Gillum has refused to answer detailed questions about his outside income while serving as mayor of Florida’s capital city. He does say the FBI has told him he is not under investigation, even though a lobbyist friend of his has been subpoenaed in the probe. While some news organizations have delved into those issues, his Democratic opponents did not bring them up in debates or in negative ads. One reason was that Gillum had never polled high enough to make them worry he could win; the other was a concern that attacking the only African-American in the race would undermine attempts to boost black voter turnout come November.

“I think Gillum’s about to get schooled about right-wing Republican campaigns,” Stipanovich said. “He got a pass in the Democrat primary. I think that pass expired last night.”

Kevin Cate, a Gillum consultant, said the candidate has a ready answer for whenever the attacks start: “Andrew Gillum has been doing everything possible to root out corruption in Tallahassee,” he said. “Meanwhile, Ron DeSantis and Donald Trump are doing everything possible to impede the FBI from investigating his obstruction of justice.”

Just as the FBI investigation and Gillum’s stated positions ― universal health care, abolishing the Immigration and Customs Enforcement agency, legalizing marijuana ― made him the most desirable candidate for Republicans to run against, so did DeSantis’ positioning himself as a Trump clone make him the desired candidate for Florida Democrats.

They believe their best opportunity to win is to remind registered Democrats, independent voters and even some Republicans about Trump’s volatile temperament, his serial dishonesties, his history with women, his self-dealing, the ongoing special counsel’s probe into possible Russian collusion with his presidential campaign ― and tie all of that to DeSantis too.

Cate said that approach would also let Gillum rake in campaign contributions, something he struggled to do during the primary. “People don’t want Donald Trump as governor of Florida,” he said.

During the primaries, Gillum’s largest supporters were liberal billionaires Tom Steyer and George Soros. It is unclear how much they will contribute to Gillum for the November race, and how that would stack up to the tens of millions of dollars DeSantis is sure to raise and spend from GOP donors.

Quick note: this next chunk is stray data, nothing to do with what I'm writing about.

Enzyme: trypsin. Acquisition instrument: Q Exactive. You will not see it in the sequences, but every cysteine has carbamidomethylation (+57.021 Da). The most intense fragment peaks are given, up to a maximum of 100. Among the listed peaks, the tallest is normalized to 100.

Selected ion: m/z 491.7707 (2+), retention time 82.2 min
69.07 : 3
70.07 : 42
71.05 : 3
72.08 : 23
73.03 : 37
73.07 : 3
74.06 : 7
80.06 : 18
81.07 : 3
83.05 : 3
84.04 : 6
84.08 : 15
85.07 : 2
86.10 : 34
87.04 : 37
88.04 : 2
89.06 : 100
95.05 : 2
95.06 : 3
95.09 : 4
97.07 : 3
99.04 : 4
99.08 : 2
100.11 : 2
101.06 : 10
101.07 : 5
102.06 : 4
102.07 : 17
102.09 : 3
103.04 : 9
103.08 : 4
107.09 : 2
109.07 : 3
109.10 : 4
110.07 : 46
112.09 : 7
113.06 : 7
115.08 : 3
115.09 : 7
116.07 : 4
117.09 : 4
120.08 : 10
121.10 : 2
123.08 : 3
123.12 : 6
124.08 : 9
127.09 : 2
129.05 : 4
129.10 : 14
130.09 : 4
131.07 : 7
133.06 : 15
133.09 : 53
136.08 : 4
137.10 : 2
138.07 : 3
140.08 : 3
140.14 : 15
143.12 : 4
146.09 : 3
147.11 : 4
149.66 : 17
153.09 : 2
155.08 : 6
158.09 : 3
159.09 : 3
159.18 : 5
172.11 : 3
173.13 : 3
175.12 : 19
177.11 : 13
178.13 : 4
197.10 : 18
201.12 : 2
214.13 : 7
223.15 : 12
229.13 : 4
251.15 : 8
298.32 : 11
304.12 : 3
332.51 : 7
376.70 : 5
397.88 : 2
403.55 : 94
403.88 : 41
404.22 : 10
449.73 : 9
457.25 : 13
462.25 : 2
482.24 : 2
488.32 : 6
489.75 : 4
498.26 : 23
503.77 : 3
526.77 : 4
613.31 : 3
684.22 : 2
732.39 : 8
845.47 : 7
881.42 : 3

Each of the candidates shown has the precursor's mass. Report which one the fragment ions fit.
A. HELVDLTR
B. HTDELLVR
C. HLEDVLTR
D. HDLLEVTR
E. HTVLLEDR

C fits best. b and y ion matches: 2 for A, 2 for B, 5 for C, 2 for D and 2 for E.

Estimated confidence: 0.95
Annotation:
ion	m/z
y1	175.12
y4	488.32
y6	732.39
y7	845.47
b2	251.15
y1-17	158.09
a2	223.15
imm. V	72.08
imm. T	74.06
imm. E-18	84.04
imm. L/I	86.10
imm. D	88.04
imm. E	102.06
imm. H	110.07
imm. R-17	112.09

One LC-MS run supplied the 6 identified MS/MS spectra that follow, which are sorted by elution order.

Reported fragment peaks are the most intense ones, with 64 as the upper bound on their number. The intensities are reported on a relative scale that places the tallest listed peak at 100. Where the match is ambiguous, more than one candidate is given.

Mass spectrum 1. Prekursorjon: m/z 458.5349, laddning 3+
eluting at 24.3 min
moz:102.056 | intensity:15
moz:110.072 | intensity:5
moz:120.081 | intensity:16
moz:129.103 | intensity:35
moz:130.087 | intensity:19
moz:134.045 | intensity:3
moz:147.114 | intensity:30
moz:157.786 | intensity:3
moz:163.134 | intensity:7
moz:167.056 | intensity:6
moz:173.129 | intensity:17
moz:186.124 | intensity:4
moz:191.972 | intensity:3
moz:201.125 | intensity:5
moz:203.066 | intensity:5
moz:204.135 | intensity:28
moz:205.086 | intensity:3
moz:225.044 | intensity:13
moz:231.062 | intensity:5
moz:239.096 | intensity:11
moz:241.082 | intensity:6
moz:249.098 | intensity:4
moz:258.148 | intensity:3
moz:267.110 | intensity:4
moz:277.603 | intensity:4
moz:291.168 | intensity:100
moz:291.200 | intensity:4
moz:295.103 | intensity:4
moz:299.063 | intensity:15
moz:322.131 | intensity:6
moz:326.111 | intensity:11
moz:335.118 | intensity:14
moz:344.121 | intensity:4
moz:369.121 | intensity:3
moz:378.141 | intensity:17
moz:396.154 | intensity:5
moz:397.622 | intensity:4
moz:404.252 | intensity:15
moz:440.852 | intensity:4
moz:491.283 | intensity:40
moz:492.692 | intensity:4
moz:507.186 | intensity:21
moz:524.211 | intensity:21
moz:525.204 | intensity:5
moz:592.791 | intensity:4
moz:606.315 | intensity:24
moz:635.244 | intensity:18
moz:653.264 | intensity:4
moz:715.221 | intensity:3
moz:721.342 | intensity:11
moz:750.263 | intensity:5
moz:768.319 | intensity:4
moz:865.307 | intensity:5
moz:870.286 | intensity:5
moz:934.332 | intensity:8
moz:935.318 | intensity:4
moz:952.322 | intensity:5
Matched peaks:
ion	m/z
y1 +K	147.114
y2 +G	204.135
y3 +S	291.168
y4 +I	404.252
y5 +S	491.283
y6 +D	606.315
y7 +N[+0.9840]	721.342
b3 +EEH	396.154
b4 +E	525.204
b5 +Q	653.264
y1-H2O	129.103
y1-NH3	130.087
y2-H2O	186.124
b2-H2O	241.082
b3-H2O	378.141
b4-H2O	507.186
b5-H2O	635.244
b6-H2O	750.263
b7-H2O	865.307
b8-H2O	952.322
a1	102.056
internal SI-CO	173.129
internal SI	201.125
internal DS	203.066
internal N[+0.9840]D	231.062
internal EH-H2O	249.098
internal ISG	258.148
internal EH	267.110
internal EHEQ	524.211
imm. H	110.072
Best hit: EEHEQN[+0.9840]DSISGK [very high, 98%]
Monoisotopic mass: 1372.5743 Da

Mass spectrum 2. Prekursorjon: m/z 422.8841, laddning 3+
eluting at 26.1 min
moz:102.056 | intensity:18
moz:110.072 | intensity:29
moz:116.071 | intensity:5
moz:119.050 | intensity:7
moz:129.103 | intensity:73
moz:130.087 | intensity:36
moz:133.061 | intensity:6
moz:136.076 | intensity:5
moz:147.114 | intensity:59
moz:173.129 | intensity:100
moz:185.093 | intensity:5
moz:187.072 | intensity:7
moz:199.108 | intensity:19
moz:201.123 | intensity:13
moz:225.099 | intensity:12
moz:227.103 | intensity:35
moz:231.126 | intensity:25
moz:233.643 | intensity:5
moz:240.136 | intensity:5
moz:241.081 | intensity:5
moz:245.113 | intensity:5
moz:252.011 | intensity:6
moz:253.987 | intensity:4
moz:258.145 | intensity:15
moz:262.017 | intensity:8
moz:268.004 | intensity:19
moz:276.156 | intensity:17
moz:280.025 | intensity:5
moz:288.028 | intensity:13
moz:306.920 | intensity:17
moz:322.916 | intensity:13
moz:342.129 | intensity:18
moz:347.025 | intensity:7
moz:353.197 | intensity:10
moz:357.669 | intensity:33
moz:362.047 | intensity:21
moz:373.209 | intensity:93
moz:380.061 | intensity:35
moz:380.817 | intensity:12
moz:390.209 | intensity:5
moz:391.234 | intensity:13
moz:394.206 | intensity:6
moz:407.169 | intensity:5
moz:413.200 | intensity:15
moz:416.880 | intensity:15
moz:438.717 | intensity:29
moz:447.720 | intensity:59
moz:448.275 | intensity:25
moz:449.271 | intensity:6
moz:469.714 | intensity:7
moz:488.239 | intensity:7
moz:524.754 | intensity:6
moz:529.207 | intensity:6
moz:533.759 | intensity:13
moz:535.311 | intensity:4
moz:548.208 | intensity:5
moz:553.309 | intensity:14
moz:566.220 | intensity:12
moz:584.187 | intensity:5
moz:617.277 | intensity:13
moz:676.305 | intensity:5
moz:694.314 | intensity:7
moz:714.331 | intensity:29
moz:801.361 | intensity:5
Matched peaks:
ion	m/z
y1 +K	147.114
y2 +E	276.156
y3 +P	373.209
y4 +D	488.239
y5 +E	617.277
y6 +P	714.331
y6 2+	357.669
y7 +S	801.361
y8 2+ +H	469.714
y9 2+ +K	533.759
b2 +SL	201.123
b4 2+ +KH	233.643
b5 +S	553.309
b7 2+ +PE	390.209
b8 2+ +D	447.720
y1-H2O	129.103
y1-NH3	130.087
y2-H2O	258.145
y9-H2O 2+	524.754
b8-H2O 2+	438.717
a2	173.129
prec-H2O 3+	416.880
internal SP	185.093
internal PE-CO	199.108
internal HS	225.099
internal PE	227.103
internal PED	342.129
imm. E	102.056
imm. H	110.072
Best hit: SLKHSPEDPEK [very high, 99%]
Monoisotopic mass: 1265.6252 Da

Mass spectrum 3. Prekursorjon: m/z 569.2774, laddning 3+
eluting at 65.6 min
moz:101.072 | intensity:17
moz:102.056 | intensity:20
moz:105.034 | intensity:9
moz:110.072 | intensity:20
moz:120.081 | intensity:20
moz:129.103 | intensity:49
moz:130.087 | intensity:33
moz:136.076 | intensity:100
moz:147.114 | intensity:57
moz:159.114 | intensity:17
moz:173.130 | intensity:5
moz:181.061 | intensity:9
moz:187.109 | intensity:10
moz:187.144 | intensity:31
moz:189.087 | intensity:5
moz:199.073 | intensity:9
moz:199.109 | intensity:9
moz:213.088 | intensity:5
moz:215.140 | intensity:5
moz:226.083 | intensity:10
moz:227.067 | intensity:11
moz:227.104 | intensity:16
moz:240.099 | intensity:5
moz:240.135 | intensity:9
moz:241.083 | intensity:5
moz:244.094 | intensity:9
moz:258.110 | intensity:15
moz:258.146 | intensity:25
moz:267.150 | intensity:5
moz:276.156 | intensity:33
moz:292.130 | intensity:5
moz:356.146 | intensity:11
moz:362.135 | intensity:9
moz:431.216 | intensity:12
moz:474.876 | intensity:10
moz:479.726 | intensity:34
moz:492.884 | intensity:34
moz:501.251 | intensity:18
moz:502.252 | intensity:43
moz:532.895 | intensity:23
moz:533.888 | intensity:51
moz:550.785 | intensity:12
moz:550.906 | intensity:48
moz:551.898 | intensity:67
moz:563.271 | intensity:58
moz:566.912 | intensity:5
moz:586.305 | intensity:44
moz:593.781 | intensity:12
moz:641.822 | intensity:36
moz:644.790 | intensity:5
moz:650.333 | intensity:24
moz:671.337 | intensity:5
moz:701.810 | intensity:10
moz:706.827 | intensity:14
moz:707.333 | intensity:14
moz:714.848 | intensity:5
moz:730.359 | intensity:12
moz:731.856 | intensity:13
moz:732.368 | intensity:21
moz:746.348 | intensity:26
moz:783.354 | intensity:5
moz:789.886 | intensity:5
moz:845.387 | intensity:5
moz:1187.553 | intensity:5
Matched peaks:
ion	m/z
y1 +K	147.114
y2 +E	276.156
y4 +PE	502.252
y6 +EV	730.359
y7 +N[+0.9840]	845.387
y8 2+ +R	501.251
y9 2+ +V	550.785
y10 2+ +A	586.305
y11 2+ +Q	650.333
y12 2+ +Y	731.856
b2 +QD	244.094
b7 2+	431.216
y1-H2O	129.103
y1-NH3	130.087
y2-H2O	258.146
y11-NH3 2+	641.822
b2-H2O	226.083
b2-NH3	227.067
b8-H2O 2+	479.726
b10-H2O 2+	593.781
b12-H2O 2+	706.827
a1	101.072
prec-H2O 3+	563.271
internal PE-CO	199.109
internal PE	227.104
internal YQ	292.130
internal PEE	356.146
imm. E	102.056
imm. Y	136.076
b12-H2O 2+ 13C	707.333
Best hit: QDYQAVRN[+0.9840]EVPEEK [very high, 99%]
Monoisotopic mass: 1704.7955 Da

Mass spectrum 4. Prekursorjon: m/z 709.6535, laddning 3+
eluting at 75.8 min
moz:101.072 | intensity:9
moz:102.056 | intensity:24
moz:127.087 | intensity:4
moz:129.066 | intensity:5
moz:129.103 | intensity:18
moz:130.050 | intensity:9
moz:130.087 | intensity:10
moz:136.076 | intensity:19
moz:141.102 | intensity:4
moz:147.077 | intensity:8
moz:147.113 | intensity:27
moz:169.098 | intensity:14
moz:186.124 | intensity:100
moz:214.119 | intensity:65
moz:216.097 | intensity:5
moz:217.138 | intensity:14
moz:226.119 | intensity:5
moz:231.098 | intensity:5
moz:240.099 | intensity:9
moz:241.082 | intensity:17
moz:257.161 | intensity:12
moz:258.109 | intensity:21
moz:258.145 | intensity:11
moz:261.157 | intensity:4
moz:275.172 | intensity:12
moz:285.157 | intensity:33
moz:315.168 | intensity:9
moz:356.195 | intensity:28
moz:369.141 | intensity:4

Marissa Barrow, with the Progressive Change Campaign Committee, said her group would continue helping Gillum connect with grassroots donors.

“We’re not really scared about Republicans throwing money at Andrew Gillum,” she said.

A number of Florida political consultants noted the irony of Gillum’s frequent talking point that he was the only nonwealthy candidate in the race. Supported by the billionaires Steyer and Soros, Gillum was aided in his path to victory by his billionaire opponent Greene going after the millionaires Graham and Levine.

Stipanovich, who in 1994 ran Bush’s first but unsuccessful run for governor, said GOP statewide candidates have been able to disqualify Democrats in recent decades by tarring them as “liberal” ― but that Gillum’s win could mean those days are over.

“This is possibly great news for Democrats,” he said, because the progressives could be correct and there might be no need to win over independents and moderates if they can just turn out more Democrats. In either case, with Gillum facing off against DeSantis: “You’ve got the starkest of choices.”

He said he had personally decided to vote for Graham over DeSantis in the general election, and he may wind up voting for Gillum. Either way, he definitely won’t be voting for DeSantis.

“Tax cuts, the sort of health care we have are important,” Stipanovich said. “But they’re not as important to me as a functioning, healthy American democracy. I believe that Donald Trump and his acolytes pose a threat to that.”

Ariel Edwards-Levy contributed to this report.